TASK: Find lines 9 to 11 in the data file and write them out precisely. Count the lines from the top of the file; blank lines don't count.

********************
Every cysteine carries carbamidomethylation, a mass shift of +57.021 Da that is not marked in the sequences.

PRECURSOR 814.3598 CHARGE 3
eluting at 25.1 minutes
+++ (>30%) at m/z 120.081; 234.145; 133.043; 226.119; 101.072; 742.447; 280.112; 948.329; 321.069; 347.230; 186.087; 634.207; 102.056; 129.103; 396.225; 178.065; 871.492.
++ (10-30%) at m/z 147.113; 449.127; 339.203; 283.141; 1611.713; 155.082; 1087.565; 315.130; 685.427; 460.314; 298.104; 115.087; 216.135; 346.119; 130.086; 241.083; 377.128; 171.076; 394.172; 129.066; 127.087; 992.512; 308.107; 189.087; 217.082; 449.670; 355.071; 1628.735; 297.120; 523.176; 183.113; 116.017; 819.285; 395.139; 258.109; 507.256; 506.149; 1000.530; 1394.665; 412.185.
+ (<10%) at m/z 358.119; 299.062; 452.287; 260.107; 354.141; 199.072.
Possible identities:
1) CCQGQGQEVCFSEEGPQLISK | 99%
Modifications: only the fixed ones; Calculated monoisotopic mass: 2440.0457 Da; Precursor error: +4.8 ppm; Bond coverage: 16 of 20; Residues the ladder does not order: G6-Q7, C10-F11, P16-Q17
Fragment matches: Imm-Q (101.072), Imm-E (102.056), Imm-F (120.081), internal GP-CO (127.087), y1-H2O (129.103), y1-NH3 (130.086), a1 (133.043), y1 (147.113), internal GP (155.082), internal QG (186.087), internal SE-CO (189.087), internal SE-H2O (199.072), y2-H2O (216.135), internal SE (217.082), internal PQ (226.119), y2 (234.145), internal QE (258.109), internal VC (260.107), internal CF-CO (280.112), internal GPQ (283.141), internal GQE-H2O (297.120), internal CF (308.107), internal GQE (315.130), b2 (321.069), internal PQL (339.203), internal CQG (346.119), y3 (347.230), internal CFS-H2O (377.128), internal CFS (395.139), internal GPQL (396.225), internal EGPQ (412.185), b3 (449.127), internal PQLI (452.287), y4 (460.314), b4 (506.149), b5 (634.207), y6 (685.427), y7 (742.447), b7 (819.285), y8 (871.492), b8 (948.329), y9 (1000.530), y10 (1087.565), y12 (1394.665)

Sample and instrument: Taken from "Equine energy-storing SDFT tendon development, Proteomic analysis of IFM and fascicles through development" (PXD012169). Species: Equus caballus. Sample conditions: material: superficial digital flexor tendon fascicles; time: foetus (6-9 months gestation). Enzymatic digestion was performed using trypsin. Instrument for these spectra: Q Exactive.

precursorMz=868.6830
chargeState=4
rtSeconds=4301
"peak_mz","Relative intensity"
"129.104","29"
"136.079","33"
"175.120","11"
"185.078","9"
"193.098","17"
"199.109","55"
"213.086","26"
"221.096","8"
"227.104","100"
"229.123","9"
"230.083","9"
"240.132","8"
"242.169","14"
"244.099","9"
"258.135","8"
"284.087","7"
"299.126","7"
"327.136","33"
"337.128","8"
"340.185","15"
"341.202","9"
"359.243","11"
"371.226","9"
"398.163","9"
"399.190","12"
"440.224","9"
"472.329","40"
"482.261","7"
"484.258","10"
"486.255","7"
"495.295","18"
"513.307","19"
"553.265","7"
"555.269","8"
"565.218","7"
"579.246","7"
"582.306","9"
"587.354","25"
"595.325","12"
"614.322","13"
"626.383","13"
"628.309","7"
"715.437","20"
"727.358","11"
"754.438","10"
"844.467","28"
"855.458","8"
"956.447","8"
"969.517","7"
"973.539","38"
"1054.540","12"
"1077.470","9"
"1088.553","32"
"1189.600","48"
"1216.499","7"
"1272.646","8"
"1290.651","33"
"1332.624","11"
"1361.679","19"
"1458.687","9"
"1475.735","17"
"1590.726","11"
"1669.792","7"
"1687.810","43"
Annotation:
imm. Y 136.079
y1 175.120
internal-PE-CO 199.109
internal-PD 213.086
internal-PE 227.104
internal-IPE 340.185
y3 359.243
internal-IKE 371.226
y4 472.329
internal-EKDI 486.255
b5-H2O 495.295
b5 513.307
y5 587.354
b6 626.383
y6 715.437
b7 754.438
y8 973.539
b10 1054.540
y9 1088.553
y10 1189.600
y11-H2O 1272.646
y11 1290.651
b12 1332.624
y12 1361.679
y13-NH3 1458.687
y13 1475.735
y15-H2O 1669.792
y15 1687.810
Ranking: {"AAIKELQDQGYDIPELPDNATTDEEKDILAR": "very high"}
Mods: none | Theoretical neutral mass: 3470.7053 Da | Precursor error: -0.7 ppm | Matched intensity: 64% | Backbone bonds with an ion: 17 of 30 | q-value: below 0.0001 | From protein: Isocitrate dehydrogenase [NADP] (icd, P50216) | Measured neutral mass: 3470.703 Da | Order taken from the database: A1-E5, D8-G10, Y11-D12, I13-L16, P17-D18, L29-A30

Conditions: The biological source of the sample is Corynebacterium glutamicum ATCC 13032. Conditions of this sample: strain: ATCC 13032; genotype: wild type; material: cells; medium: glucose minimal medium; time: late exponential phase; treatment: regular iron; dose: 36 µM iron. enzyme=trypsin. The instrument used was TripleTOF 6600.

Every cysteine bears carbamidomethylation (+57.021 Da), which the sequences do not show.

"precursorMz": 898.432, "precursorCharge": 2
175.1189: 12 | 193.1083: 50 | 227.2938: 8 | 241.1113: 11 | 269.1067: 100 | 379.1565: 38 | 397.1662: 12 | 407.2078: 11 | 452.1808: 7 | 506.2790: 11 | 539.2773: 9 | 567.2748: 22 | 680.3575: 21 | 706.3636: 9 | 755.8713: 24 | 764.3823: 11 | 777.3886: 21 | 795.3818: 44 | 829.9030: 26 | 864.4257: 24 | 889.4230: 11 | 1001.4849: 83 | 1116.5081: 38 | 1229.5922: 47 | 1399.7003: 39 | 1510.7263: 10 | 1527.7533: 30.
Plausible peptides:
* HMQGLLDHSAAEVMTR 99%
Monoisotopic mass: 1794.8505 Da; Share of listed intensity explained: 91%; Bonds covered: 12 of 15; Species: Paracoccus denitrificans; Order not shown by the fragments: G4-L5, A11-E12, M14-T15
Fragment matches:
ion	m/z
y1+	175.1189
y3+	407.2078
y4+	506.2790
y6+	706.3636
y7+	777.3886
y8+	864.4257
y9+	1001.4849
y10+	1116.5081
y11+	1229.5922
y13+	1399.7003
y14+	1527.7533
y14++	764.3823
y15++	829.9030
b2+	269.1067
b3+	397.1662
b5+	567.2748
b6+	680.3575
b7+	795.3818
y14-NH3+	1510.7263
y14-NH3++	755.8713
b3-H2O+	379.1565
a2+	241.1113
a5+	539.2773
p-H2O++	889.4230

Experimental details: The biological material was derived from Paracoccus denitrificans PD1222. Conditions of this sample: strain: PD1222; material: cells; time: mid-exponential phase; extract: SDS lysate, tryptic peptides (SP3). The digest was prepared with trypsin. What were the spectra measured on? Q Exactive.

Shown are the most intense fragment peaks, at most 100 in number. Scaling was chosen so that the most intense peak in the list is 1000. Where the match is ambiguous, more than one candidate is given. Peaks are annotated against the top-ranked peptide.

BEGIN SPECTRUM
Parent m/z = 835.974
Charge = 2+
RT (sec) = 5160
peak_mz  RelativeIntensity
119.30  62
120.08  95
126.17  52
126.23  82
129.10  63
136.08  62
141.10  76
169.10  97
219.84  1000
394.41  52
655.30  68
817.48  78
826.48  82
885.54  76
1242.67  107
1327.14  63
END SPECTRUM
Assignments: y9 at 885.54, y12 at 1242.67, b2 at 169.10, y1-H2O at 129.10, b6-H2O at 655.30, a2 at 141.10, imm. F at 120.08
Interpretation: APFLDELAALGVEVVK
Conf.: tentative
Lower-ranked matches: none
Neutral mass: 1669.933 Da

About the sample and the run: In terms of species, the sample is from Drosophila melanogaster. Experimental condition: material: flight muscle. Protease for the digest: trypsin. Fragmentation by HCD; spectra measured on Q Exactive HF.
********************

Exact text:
Modifications: only the fixed ones; Calculated monoisotopic mass: 2440.0457 Da; Precursor error: +4.8 ppm; Bond coverage: 16 of 20; Residues the ladder does not order: G6-Q7, C10-F11, P16-Q17
Fragment matches: Imm-Q (101.072), Imm-E (102.056), Imm-F (120.081), internal GP-CO (127.087), y1-H2O (129.103), y1-NH3 (130.086), a1 (133.043), y1 (147.113), internal GP (155.082), internal QG (186.087), internal SE-CO (189.087), internal SE-H2O (199.072), y2-H2O (216.135), internal SE (217.082), internal PQ (226.119), y2 (234.145), internal QE (258.109), internal VC (260.107), internal CF-CO (280.112), internal GPQ (283.141), internal GQE-H2O (297.120), internal CF (308.107), internal GQE (315.130), b2 (321.069), internal PQL (339.203), internal CQG (346.119), y3 (347.230), internal CFS-H2O (377.128), internal CFS (395.139), internal GPQL (396.225), internal EGPQ (412.185), b3 (449.127), internal PQLI (452.287), y4 (460.314), b4 (506.149), b5 (634.207), y6 (685.427), y7 (742.447), b7 (819.285), y8 (871.492), b8 (948.329), y9 (1000.530), y10 (1087.565), y12 (1394.665)

Sample and instrument: Taken from "Equine energy-storing SDFT tendon development, Proteomic analysis of IFM and fascicles through development" (PXD012169). Species: Equus caballus. Sample conditions: material: superficial digital flexor tendon fascicles; time: foetus (6-9 months gestation). Enzymatic digestion was performed using trypsin. Instrument for these spectra: Q Exactive.